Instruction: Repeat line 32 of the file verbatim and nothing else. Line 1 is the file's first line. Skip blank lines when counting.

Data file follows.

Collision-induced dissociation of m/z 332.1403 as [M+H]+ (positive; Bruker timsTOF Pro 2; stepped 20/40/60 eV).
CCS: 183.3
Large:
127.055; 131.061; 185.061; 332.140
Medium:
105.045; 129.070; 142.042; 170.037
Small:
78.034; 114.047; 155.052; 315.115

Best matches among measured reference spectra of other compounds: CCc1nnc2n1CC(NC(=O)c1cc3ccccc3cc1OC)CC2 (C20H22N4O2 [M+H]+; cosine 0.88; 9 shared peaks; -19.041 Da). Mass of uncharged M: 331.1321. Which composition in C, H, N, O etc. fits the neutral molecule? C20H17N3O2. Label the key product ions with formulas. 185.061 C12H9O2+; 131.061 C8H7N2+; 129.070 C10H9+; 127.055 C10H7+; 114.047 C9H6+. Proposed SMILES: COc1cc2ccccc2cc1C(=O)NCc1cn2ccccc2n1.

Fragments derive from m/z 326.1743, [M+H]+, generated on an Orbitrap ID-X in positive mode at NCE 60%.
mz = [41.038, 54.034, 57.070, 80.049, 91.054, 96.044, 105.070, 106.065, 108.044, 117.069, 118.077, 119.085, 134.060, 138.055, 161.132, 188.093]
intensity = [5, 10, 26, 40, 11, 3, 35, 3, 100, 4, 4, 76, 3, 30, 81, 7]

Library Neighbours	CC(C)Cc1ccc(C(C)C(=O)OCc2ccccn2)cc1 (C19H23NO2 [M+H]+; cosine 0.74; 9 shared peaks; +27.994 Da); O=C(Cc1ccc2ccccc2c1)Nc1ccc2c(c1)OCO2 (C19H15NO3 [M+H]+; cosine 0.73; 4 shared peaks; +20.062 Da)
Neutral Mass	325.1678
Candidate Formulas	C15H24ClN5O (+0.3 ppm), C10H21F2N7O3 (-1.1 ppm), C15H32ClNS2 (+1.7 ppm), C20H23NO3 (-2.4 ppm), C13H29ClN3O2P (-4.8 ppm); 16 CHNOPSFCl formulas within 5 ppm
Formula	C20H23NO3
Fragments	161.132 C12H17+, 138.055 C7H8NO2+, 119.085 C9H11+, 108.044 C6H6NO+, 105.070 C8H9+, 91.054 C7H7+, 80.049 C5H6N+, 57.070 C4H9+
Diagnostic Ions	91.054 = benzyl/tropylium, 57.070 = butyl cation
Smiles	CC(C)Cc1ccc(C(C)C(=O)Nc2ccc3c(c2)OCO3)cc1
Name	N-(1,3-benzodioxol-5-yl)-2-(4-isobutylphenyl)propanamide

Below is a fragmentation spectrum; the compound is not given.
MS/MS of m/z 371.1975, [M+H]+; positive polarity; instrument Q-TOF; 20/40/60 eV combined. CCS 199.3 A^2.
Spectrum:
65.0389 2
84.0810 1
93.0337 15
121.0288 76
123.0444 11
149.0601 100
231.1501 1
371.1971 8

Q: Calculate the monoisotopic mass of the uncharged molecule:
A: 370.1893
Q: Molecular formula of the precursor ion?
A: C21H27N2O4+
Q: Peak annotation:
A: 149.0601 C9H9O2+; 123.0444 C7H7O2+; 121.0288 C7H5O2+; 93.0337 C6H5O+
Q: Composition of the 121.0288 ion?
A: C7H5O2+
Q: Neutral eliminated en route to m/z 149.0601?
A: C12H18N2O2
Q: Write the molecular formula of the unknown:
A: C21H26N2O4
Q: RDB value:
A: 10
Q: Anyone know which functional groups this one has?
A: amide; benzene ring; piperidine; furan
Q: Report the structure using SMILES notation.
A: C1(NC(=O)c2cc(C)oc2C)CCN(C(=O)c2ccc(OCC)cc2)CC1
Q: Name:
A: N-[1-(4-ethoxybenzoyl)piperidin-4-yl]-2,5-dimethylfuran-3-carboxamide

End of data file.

Q: Calculate the monoisotopic mass of the uncharged molecule: